I’ve been thinking about paragraphs.
Increasingly, I find my paragraphs devolving into single sentences, like the one above. Surely this isn’t how I was taught? I remember concepts like: “A paragraph is a collection of related sentences dealing with a single topic.”
I remember something about a topic sentence, followed by at least three sentences to support it.
I remember something about indenting, too.
When I write now, though, I usually just work on one paragraph until it seems like it’s time to go on to the next. As with so much else in writing, I don’t think about it a whole lot. So I’ve been thinking, do those rules I was taught still apply?
I looked it up.
It turns out the statement above, “a paragraph is a collection of related sentences…etc,” can be found in the Purdue Online Writing Lab, known to fans (like me) everywhere as the “Purdue OWL.” . (All right. I copied it from there.) The OWL is an excellent resource for basic information about grammar and writing conventions. So I must assume it is right in this case. In fact, I recommend checking out the link if you’re at all confused about paragraphing, because I’m here to say it contains some highly useful information.
For instance, it also addresses the topic sentence/supporting sentence structure question. And it turns out to be more lenient than my junior high teachers were on the subject, saying:
Although not all paragraphs have clear-cut topic sentences, and despite the fact that topic sentences can occur anywhere in the paragraph (as the first sentence, the last sentence, or somewhere in the middle), an easy way to make sure your reader understands the topic of the paragraph is to put your topic sentence near the beginning of the paragraph.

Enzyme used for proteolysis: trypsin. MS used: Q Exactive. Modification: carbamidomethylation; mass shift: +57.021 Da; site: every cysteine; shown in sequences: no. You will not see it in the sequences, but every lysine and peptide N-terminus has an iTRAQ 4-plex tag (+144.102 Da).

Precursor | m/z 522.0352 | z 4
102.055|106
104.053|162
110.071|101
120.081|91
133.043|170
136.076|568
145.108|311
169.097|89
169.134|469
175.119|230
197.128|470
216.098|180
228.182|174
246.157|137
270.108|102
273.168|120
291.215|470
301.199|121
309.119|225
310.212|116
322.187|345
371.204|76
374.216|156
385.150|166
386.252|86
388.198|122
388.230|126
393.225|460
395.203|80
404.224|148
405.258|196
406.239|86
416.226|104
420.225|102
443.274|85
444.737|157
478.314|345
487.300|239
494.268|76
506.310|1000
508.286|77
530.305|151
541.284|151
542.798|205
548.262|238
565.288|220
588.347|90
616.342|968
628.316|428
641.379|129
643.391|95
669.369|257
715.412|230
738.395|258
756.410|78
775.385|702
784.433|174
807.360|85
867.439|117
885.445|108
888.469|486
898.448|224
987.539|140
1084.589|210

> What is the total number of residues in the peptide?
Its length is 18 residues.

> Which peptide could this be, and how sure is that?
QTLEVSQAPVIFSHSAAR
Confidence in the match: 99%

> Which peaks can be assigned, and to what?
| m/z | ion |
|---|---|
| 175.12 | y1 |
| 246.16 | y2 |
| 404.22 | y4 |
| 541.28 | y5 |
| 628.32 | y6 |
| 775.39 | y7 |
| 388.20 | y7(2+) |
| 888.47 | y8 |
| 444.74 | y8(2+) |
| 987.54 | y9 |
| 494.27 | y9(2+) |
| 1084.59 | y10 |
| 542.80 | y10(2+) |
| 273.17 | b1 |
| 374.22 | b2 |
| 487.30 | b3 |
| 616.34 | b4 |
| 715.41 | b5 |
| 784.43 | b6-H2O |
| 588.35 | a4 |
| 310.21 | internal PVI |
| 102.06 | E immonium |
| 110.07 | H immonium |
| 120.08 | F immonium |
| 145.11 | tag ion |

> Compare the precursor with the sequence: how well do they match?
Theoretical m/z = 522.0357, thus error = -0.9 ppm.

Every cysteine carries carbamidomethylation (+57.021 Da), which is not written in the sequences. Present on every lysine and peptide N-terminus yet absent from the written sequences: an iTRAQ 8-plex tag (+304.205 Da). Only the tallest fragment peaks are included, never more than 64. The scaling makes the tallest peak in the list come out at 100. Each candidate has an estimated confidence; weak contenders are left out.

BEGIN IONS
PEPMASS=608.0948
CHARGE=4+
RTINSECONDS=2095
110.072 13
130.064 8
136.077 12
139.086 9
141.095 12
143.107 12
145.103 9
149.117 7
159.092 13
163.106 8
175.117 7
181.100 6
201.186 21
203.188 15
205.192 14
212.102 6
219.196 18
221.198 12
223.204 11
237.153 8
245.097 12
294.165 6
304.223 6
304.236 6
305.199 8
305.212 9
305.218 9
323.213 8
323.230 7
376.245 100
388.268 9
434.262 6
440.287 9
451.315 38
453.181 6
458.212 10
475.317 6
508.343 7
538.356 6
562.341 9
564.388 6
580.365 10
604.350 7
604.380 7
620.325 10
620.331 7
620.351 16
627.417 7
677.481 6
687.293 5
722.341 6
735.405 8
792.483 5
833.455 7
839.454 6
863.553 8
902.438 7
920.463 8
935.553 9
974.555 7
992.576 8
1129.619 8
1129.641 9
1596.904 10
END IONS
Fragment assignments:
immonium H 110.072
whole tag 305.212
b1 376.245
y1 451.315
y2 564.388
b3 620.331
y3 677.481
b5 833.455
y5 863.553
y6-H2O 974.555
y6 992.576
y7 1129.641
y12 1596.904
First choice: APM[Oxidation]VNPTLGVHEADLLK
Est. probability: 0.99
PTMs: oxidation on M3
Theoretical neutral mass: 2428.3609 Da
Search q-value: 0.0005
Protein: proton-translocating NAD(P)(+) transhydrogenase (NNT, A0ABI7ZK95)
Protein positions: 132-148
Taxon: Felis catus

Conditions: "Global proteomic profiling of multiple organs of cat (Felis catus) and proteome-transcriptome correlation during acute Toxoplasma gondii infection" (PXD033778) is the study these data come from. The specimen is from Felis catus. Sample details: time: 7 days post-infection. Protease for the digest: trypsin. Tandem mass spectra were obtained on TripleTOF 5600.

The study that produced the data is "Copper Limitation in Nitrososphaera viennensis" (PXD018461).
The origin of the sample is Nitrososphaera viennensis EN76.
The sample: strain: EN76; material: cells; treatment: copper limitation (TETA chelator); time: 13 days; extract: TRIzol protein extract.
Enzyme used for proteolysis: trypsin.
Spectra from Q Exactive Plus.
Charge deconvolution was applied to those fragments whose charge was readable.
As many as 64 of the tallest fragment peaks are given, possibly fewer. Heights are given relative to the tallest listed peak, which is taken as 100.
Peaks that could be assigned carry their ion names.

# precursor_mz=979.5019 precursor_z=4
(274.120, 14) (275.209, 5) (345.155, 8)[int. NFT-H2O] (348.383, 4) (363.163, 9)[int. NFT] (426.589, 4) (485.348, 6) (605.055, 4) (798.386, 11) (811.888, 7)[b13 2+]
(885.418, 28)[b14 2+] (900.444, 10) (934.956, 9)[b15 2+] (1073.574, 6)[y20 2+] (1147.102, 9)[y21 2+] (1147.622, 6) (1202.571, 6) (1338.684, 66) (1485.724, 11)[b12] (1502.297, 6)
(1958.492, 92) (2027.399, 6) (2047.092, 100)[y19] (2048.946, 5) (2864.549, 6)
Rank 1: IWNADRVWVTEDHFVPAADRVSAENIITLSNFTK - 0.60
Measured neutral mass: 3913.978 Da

But, despite what the OWL says, I’m still not convinced a paragraph is always defined by its subject matter anymore. At least not in the case of online content.
Because here’s what’s happened since I went to junior high. Actually, since way after I went to junior high, but let’s not dwell on that. Most of the written matter I consume has migrated to a 14” screen. Or way smaller. And, not the least bit coincidentally, my attention span has diminished dramatically, along with, I suspect, the attention span of just about every other sentient being. This last phenomenon, I think we can agree, is a direct result of the ease with which we can (and do) switch among reading matters, pause for some viewing matter, stop to change Pandora channels, get interrupted by the chirp of a new text message, etc.
(Speaking of short attention spans, I was bemused to hear that one of my literary heroes, Philip Roth, had announced his retirement. Can a writer retire? Really? But I was also fascinated, horrified and just a little relieved to read that he—even he— claims to now spend a good amount of time daily playing with his iPhone.)
Ok, where was I? Paragraphs.
I submit that on paper, paragraphs have a dual function. They organize ideas into discrete, content-driven bundles. And they make text easier on the eye. Paragraphs on a screen have the same dual function, with this important difference: thanks to all the myriad distractions inherent in getting information from a screen, easier on the eye moves from a secondary to a primary function of paragraphs.
In other words, when you’re writing for a screen, your paragraphs need to be short. And shorter.
Often, they will be one sentence.
And even with short paragraphs, you may still need to guide your harassed reader down the page with judicious use of boldface, bullets and other such tricks.
You still need to think of organizing information according to subject, just as you were taught. But you also have to think in terms of organizing according to visual appeal.
Oh, and about those indents. They’re still doing it in books and newspapers. My kids are still doing it at school. But I sure haven’t seen a whole lot of evidence of indented paragraphs on the small screen. My guess is indents just make it harder to take in information, and are easily replaced by judicious use of line spacing.